The Meese case

I think I can understand how Edwin Meese III believes himself to be innocent of wrongdoing in connection with the employment in the United States government of people who had previously helped him out of financial difficulties.

Mr. Meese and those who helped him, and then took government jobs, belong to a social grouping in California which revolved around President Reagan while Mr. Reagan was governor of California. They were social friends and political associates. They tended to think along Reagan political lines.

It is natural that the President would have drawn from this circle of former friends and political associates when staffing the new administration in Washington. And it was equally natural for people in this group to come to the financial aid of their friend Ed Meese when Mr. Meese found his government salary insufficient to cover the mortgage payments on his old house back in California and his new house in Washington.

That is to say, the people who lent money without interest to Mr. Meese would probably have done so had no one ever thought of asking them to come to Washington. And it is equally plausible to think that the same people would have been offered the same jobs had Mr. Meese never needed financial help or accepted such financial help from old friends.

In other words, there may well have been not the slightest connection in the mind of either Mr. Meese or his friends between lending or giving money to Mr. Meese and the jobs they were subsequently offered.

But acts that may be innocent in their motivation can still cross the line of the law. Innocence in motivation is no excuse for violation of the law.

In the Meese case there is no question about the facts. Mr. Meese received substantial financial help in selling his old house in California and in being able to meet the payments on his new house in Washington. Several of the people who helped him out of his difficulties took government jobs. Mr. Meese has been a central figure inside the White House from the day Mr. Reagan took over the office.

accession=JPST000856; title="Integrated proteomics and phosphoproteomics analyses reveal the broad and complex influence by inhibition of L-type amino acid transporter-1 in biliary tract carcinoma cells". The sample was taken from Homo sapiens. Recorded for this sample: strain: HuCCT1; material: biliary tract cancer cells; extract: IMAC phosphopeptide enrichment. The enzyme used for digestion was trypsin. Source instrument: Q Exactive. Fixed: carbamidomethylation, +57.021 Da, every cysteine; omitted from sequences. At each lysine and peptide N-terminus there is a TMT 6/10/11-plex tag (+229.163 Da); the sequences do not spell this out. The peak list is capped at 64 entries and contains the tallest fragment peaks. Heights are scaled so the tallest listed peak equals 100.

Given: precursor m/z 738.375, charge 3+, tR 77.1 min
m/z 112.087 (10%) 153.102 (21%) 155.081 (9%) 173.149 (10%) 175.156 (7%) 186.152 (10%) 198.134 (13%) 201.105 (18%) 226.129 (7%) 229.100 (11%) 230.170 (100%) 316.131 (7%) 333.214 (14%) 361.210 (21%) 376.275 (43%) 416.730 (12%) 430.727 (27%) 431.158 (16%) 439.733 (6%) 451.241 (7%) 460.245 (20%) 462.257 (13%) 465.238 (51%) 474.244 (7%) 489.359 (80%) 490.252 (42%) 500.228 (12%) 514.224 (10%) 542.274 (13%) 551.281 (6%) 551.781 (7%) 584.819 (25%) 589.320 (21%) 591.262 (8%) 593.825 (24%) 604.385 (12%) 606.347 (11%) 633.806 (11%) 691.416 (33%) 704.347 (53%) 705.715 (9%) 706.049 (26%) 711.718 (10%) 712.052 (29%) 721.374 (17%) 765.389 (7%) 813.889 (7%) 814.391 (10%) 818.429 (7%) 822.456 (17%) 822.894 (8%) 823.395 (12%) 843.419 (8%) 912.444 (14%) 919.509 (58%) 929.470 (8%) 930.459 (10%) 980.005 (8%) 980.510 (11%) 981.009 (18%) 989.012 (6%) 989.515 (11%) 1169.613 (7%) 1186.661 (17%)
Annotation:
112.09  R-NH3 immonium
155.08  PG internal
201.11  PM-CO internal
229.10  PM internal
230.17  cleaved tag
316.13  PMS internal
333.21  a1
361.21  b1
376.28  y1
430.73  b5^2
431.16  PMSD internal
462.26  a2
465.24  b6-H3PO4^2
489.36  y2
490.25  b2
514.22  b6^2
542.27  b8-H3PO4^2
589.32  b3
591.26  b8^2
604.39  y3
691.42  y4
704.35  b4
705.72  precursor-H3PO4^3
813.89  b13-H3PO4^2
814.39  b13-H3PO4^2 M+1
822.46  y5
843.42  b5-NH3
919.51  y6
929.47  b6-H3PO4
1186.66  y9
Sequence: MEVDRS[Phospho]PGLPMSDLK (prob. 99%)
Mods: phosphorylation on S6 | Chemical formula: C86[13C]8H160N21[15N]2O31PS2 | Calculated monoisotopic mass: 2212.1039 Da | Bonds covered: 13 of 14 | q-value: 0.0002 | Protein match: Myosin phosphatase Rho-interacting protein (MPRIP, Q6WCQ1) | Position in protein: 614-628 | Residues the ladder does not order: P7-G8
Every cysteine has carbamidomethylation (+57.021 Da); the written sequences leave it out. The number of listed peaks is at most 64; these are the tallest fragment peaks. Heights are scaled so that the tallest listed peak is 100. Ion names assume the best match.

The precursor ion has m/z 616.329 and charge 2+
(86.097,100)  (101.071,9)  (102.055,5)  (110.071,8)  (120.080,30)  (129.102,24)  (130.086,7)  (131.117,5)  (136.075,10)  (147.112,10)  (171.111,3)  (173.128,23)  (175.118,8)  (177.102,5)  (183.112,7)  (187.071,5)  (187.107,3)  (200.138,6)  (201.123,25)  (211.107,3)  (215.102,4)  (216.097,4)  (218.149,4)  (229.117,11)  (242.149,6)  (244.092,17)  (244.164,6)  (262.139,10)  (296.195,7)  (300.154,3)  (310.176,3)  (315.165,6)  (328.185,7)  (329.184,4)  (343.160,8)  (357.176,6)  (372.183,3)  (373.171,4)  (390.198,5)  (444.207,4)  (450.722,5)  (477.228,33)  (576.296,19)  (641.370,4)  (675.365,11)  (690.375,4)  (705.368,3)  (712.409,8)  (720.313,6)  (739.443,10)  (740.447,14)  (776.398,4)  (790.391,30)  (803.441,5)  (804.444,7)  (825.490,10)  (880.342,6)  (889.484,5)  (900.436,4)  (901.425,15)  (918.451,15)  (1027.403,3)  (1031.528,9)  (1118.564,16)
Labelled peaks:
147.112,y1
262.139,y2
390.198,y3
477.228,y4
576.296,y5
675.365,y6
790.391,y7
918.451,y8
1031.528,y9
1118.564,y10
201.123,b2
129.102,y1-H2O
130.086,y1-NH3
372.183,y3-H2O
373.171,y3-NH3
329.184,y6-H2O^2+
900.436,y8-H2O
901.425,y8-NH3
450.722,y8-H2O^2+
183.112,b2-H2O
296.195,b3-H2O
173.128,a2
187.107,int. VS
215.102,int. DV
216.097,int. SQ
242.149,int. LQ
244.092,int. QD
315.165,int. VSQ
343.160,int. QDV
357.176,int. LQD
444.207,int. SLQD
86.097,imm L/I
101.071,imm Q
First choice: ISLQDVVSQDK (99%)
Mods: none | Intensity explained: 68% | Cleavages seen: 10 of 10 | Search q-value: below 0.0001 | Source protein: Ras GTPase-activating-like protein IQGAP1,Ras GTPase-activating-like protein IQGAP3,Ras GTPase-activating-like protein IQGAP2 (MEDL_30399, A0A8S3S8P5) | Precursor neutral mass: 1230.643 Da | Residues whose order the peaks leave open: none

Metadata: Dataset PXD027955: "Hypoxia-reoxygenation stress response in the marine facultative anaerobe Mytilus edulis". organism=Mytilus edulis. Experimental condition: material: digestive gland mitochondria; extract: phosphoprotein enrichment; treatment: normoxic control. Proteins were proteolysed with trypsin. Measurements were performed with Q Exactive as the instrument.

Mr. Meese asserts his innocence of wrongdoing. That assertion of innocence has to be based on the lack of a conscious connection between the help he received and the jobs the helpers received. One can believe an absence of such connection.

But the law is also specific. It forbids precisely this sort of thing. Where financial aid goes to a person in high office in government and is followed by job appointments for those who gave the aid, the appearances are unfavorable.

There is nothing in this stituation to prevent the President from employing Mr. Meese on his personal staff in order to take his advice on political matters. Detailed knowledge of the law and of its intent is not vital to the competence of the kind of political advice Mr. Meese gives to Mr. Reagan.

But being a counselor at the White House is a different thing from being attorney general of the United States. The office of attorney general is one of the vital positions in the Cabinet. The attorney general is the top law officer of the republic. He is the one charged with seeing to it that the laws are enforced and enforced equally and impartially. The public has a right to expect that the person appointed to this high office shall be sensitive to the intent of the law and aware that an innocent motive is no excuse for a violation of the law.

No matter how innocent Mr. Meese may be in intent, he has laid himself open to the appearance of wrongdoing. He has compounded the appearance by failing to remember the facts. His reports to the Congress on his personal affairs have had to be amended.

President Eisenhower was sure that his chief of staff Sherman Adams had innocent motives in accepting favors from a person wanting to do business with the government. But the appearances were against Mr. Adams. He left the White House. Is Mr. Meese's understanding of the intent of the law sufficient to justify his elevation to the top law office of the government?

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